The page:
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Universities Spawn More Startups

Despite the down economy, universities are ramping up their efforts to commercialize their research.

By | November 2, 2011

A biotech building in Cambridge, MAFLICKR, AMATERN

Universities filed more patents, created more startups, and licensed more technologies in fiscal year 2010 than in prior years, according to a survey conducted by the Association of University Technology Managers.

For the 150 institutions that replied, earnings from licensing deals and related ventures remained roughly flat at $1.8 billion last year. But patents increased markedly, jumping from 3,088 in FY2009 to 4,109 in FY2010, The Chronicle of Higher Education reported. The number of startups based on university technology also increased, from 555 to 613.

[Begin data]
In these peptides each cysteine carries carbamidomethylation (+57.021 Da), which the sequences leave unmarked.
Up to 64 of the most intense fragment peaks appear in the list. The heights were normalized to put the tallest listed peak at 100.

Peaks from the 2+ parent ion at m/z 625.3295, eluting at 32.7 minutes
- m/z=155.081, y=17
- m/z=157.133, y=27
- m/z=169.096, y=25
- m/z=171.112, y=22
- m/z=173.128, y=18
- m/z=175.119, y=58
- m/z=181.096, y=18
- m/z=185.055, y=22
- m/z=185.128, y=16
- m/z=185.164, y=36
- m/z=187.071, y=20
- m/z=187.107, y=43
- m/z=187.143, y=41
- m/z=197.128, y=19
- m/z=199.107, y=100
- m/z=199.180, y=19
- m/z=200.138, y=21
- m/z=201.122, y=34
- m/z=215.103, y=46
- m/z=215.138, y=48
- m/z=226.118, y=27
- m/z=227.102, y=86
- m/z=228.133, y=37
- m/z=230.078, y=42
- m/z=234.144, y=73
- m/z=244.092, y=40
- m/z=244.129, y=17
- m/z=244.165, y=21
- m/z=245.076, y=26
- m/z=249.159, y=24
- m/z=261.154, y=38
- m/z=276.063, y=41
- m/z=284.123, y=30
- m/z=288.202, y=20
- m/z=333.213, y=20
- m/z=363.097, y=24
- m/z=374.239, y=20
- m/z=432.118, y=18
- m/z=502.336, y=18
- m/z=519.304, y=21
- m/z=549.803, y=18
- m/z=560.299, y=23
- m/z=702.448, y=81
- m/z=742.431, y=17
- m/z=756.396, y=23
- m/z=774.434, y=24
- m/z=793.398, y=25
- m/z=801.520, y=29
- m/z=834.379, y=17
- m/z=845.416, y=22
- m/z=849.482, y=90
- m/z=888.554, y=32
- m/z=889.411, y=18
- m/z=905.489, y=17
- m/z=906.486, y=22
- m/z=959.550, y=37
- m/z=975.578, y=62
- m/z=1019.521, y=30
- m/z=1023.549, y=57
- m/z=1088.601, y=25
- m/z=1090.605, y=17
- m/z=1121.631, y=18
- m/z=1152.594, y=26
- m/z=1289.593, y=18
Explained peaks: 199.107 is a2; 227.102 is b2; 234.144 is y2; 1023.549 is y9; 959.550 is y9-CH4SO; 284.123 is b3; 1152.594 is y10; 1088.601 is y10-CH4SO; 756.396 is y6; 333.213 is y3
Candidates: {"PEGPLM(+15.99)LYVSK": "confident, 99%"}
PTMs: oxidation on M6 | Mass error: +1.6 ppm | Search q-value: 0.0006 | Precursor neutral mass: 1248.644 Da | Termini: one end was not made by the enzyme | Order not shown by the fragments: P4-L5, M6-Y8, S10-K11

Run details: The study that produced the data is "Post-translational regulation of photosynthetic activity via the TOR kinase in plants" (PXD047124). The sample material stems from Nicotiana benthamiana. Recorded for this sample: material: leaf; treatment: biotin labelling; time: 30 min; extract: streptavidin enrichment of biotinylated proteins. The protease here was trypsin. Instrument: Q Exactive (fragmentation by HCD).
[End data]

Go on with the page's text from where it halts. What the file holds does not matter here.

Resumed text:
Many university-based startup companies face an uphill battle because they are based on early-stage technology that may not be particularly attractive investment opportunities for venture capitalists until the ideas are further developed. But some universities are working to fill that gap by creating their own commercialization funds or providing resources to finance experiments or prototypes that don’t typically have a place in academic labs, The Chronicle reported.

The top universities for commercialization were Northwestern University, which earned $180 million in revenue; New York University, which earned $178 million; and Columbia, which took in $147.2 million.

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